Monitor speakers often include a single full-range loudspeaker and a horn in a cabinet. The sound at popular music and rock concerts is amplified with power amplifiers through a PA system or sound reinforcement system. With the exception of the smallest venues, such as coffeehouses, the main or front of house system is a PA system/sound reinforcement system which amplifies the onstage sounds for the main audience. The monitor system consists of monitor speakers aimed at the performers rather than the audience. Monitor systems have a range of sizes and complexity. In most mid- to large-size venues, there is a sound engineer. The monitor mix is different from the front of house mix. In the most sophisticated and expensive monitor set-ups, each onstage performer can ask the engineer for a separate monitor mix for separate monitors. For example, the singer can ask to hear mostly her/his voice in the monitor in front of her/him. Without a foldback system, the sound that on-stage performers would hear from front of house would be the reverberated reflections bouncing from the wall of the venue. The naturally reflected sound is delayed and distorted, which could, for example, in situations with poor or absent foldback mixes, vocalists may end up singing off-tune or out of time with the band. Each system consists of a board, sound processing equipment, power amplifiers. The two systems usually share microphones and direct inputs using a splitter microphone snake, there is disagreement over when to call these audio systems Sound Reinforcement systems or Public Address systems. This distinction is important in regions or markets, while in other regions or markets the terms are interchangeable. A large club may use several power amplifiers to provide 1000 to 2000 watts of power to the main speakers, an outdoor rock concert may use large racks of a number of power amplifiers to provide 10,000 or more watts. The monitor system reproduces the sounds of the performance and directs them towards the performers, to help them hear the instruments. The monitor system in a coffeehouse or singer-songwriter stage for a bar may be a single 100 watt powered monitor wedge. In the smallest PA systems, the performer may set their own main, the simplest monitor systems consist of a single monitor speaker for the lead vocalist which amplifies their singing voice, so that they can hear it clearly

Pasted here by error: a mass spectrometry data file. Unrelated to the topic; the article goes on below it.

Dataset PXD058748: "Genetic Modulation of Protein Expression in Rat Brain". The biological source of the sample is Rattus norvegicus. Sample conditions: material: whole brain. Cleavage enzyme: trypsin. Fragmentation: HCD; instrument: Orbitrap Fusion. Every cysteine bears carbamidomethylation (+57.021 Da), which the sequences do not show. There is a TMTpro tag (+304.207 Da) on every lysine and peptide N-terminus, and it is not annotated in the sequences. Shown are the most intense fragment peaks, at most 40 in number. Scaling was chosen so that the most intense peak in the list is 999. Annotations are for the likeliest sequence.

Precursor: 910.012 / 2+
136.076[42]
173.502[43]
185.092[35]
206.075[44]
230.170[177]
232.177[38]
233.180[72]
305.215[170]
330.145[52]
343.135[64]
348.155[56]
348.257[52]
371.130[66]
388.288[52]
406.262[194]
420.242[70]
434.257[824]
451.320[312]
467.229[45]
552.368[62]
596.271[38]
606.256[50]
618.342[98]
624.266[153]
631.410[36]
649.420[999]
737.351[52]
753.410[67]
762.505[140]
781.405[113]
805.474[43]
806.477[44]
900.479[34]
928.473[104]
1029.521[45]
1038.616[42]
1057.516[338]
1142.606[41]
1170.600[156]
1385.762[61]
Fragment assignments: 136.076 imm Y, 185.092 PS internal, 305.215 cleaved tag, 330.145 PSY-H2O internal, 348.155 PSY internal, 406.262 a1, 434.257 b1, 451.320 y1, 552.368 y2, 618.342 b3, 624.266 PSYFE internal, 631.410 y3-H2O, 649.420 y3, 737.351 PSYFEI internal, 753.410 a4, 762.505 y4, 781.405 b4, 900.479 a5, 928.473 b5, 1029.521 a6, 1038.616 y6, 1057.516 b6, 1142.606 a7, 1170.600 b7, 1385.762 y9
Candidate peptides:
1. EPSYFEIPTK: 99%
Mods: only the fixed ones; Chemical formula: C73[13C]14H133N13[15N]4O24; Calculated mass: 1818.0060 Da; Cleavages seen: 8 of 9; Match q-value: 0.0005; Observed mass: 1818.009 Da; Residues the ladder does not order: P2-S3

A JBL floor monitor speaker cabinet with a 12" woofer and a "bullet" tweeter. Typically, the speaker would be covered with a metal grille to protect it.
This small venue's stage shows an example of a typical monitor speaker set-up: there are three "wedge" monitors directed towards the area of the stage where singers and instrumentalists will be performing. The drummer has both a subwoofer cabinet (for monitoring the bass drum and the electric bass) and a "wedge"-style cabinet for monitoring vocals and mid- or high-frequency sounds.
A rock band stage clearly shows the stage monitors.
A picture of in-ear monitors, also known as canalphones, which are used by on-stage performers. This particular model is the Etymotic ER-4S